Sunday, 1 July 2018

Stornoway research day series: Diagnosing MS

Prof G outlines how a neurologist will go about diagnosing MS. He explains the difficulties in diagnosing it before symptoms appear, and the difficulties neurologists have dealing with "Dr Google". 







The talk also outlines conditions that mimic MS, false positive diagnoses, and the Will Rogers Effect.

Watch Prof G's talk on our Youtube channel. Subscribe to our channel to keep up to date with talks and videos.



This is one of the talks from the healthcare professionals day. The audience consisted of district nurses, physios, health visitors, GPs and many others that look after people on the island. Most had a general role, and didn't specialise in MS, so these talks were to inform them about taking care of their MS patients.

The talk is part of a trip by the Barts-MS and Glasgow teams up to Stornoway, on the Isle of Lewis, in April 2018. In a change from the traditional research days held in London, Barts-MS teamed up with the Glasgow neurology team to present two days of talks: a day of talks to healthcare professionals on the island; and a day of talks to patients and their families. There are no neurologists on the islands and patients have to fly to Glasgow. Yet rates of MS are some of the highest in the world. The teams wanted to help healthcare professionals to more effectively care for their patients with MS, and to empower the patients and their families so they can self-monitor and better control their care and treatment. Read about our trip to Stornoway.

6 comments:

  1. This really is a dynamite post Gavin. As perhaps usual now, I strongly - Dr Google up my sleeve - get what you say on many fronts.

    I am afraid though that what ruined the talk for me was you clearing your throat so often.

    Please reassure me that this is not a false positive!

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  2. Thank you posting this. The video is very educational, imo.
    My personal situation is that for 12 years I have had symptoms and lab findings that have 'created' a state of confusion for many GP's and Neurologists that I have employed over that time period.
    My disability stated with loosing feeling in my toes and then progressed to other sensory issues such as L'Hermittes, visual changes including becoming cross eyed, temp sensation hot and cold issues, major fatigue, brain fog, cognitive issues etc. therefore assumed MS.
    I asked for gluten testing about 2 years ago and have recently found that I have Coeliac disease.
    During this process of searching for understanding and ways to improve the decline the 'Profession' has wanted to label me as mentally ill instead and put the symptoms down to being psycho-somatic even though there are clinical results such as lumbar punch finding O bands and MRI finding lesions which were not present at the outset but appeared after a couple of years and eye tests VEP findings showing nerve conduction delays etc.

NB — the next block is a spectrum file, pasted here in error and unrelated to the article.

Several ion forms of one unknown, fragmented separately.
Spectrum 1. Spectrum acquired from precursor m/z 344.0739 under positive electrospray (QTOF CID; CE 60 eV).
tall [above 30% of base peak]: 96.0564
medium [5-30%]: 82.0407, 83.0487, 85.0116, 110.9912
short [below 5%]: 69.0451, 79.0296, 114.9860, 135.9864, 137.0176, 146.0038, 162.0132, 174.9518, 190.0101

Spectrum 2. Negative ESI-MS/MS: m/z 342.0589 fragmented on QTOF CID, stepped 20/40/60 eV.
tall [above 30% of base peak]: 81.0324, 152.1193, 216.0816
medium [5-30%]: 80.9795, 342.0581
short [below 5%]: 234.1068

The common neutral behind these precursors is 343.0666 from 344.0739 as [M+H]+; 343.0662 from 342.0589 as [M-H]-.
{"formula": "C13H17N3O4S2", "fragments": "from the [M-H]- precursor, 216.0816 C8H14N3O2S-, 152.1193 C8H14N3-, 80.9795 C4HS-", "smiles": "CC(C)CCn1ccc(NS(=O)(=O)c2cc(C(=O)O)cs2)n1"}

So what I have found is that being labelled as 'Mild RRMS' back in 2008 does not match the literature and in my humble opinion there may have been a mis-diagnosis. Although there are many things indicating MS there is not a reason to label as 'Mild RRMS' because there has never been a relapse or remission and the MRI findings remained stable since 2008, a one event change or one MRI timing found the lesions BUT the symptoms have continually progressed and the disability increased. Because the lab finding of MRI hasn't changed the Neurologists are lost and in reality don't want to search for what is happening nor why am I becoming more disabled without MRI indication! The statement 'you have MS what did you expect' has been used by many.
    So I wonder if the mis-diagnosis of PwMS is more common than the literature shows and because many people achieve remission from diet and Lifestyle changes therefore may not have had the 'correct' assessments done during the process of ruling out mimics?
    Many people, but not all, maybe 40-50% achieve improvements by using the Jelinek and Wahls protocols which might also be an indication of mis-diagnosis rather than MS disease improvements/remission?
    Is there need for comparative studies of the Jelinek and Wahls protocol and the validity of the individuals MS diagnosis?
    Do these positive results show something about the diagnosis rather than about the diet/Lifestyle change that is overlooked?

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  3. The whole "Stornaway Series" has been so, so interesting and informative. Thank you all for the lectures and the work that you have put in.
    Is it possible to get references for the papers on anticholinergic load that Prof G spoke about in connection with brain health? I need to convince my neuro to move me off an anticholinergic.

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    1. Hi there, so glad to hear you've found the series useful. I've asked Prof G for the references so will post them here when I get them :)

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    2. Here's the blog post ProfG wrote about it: http://multiple-sclerosis-research.blogspot.com/2015/04/clinicspeak-anticholinergics-increase.html Hoping to get some updated information soon via email or on the blog.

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  4. Would be interesting to do autopsies on those cases of very benign MS that appears to burn out after 25-30 years without causing severe mental or physical disability and determine if they actually had MS. That said, I'm not sure even an autopsy can conclusively determine that.

    The case of the woman who had migraine who was prescribed natalizumab and died of PML is incredibly sad. But I would suspect the number of MS cases that were untreated or undertreated and labelled as 'migraine' or some other thing would be more.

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